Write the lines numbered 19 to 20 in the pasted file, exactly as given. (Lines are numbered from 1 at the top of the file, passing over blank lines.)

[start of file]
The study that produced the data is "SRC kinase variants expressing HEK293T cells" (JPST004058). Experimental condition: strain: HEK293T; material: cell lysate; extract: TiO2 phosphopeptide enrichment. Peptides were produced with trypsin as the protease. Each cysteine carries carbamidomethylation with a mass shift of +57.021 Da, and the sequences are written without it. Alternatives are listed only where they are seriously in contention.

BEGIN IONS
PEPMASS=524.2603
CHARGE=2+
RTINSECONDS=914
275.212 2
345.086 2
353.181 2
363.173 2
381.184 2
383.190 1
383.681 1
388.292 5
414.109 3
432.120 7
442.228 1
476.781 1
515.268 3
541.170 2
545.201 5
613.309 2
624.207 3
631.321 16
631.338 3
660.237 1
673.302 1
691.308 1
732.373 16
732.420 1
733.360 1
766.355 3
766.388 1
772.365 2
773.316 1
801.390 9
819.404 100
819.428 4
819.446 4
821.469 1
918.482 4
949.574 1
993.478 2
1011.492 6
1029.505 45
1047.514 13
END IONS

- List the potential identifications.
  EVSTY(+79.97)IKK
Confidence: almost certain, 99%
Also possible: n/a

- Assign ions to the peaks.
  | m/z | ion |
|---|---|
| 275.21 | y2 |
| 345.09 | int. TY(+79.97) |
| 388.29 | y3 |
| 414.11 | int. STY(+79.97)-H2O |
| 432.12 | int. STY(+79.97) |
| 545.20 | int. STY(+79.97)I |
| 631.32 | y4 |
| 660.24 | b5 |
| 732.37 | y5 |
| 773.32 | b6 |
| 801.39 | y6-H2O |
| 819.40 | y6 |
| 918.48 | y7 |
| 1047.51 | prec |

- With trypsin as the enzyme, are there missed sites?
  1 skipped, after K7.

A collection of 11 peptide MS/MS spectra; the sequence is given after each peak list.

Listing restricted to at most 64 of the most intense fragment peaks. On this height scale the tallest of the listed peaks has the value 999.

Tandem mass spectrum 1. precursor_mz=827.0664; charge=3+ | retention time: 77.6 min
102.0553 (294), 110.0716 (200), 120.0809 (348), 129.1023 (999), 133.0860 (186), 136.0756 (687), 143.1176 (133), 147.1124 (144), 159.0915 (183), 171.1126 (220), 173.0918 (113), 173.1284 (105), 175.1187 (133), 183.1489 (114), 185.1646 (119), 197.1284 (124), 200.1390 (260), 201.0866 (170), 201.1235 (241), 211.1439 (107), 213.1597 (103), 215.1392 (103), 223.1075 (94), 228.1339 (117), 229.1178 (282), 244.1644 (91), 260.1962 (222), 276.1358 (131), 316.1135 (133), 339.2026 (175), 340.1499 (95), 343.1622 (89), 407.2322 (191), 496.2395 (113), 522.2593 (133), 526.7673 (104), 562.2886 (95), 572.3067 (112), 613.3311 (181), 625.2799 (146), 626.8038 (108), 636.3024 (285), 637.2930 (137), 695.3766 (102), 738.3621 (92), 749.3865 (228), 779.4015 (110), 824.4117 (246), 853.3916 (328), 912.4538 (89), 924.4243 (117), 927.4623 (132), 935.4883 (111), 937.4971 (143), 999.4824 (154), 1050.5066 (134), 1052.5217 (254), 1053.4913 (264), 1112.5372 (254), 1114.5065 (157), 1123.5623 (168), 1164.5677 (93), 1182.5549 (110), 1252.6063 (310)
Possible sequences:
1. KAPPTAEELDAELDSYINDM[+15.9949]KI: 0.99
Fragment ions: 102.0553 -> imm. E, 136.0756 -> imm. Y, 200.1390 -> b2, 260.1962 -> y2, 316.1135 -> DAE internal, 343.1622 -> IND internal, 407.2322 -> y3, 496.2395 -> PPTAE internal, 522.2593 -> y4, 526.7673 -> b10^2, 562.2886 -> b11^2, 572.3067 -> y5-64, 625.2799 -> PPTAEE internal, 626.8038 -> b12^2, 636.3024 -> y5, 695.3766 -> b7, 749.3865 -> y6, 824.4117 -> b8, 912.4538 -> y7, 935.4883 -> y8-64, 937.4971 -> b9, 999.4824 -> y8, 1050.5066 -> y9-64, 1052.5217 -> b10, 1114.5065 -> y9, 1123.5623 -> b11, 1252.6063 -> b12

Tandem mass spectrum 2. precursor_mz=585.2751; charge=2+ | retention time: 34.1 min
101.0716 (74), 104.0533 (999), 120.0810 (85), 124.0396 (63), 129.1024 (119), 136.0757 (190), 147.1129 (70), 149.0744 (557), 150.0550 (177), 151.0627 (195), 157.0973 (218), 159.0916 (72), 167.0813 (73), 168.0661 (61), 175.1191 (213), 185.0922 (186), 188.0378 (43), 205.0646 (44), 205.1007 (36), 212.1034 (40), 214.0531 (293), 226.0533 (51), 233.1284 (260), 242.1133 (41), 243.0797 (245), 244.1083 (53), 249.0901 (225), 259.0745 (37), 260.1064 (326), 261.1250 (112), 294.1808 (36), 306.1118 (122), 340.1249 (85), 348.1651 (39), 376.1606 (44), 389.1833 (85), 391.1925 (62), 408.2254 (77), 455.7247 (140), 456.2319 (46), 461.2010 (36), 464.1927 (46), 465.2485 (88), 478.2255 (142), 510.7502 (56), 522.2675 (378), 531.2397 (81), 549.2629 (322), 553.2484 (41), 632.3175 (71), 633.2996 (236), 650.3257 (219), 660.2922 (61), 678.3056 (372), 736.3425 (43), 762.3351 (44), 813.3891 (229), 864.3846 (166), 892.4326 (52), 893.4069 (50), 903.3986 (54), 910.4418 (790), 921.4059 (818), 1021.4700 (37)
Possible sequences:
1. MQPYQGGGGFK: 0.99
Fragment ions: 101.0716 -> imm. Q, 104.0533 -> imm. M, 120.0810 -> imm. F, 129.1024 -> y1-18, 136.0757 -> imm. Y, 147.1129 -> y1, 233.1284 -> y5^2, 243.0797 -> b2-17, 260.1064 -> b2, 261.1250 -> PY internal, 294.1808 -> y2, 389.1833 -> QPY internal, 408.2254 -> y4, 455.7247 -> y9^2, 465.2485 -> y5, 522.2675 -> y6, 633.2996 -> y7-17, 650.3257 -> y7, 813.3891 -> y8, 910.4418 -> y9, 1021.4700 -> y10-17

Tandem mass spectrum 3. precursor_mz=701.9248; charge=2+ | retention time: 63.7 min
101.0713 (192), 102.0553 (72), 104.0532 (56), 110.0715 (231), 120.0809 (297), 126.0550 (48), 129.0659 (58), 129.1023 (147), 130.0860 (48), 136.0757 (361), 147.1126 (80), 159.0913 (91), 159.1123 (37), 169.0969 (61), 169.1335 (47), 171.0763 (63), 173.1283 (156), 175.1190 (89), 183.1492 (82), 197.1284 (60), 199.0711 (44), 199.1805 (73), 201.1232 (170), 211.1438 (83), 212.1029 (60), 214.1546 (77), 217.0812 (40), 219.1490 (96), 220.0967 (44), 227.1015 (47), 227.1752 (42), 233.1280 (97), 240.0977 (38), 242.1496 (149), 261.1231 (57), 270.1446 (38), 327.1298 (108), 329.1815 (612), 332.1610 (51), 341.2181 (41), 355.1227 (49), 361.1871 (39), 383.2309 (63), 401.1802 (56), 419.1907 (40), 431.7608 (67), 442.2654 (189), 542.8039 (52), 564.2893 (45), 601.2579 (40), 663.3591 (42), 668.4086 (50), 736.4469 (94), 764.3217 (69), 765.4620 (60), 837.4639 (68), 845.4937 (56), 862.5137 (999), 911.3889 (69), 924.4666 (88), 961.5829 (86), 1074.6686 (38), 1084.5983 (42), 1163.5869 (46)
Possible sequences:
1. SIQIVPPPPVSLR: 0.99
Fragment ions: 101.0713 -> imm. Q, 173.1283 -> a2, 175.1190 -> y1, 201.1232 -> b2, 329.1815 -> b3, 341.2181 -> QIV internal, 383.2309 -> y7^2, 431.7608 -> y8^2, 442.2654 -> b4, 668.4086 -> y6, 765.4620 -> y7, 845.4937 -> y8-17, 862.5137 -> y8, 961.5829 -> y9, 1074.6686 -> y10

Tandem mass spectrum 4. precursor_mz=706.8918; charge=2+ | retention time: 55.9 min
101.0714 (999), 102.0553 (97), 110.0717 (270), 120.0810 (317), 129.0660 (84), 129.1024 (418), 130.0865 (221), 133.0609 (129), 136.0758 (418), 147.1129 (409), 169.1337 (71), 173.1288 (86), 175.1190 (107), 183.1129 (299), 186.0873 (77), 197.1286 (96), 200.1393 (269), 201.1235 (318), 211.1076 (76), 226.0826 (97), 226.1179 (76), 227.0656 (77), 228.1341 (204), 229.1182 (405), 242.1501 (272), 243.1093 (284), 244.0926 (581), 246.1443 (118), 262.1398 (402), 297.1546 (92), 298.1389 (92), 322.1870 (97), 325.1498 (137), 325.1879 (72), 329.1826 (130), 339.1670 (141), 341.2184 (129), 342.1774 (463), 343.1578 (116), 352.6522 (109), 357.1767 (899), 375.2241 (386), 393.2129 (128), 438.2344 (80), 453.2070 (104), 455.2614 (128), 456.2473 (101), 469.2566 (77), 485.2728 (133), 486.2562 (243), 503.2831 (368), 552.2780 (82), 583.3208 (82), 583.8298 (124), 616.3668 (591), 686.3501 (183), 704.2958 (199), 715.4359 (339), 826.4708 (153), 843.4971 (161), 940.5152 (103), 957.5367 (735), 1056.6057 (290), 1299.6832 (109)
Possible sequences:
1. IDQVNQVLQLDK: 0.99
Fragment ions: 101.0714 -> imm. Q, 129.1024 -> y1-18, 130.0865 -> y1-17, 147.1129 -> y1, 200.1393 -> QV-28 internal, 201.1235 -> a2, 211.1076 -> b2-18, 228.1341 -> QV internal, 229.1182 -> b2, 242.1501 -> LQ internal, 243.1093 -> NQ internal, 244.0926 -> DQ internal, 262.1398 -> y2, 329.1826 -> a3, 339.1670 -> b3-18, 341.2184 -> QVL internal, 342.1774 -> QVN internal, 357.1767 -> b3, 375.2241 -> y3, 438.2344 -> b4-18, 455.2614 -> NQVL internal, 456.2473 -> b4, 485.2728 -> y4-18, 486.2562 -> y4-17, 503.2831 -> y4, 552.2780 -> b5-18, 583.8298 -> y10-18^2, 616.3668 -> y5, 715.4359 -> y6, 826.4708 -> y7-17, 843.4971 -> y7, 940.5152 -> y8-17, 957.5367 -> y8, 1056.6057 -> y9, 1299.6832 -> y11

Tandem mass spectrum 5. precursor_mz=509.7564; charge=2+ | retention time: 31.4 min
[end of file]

541.170 2
545.201 5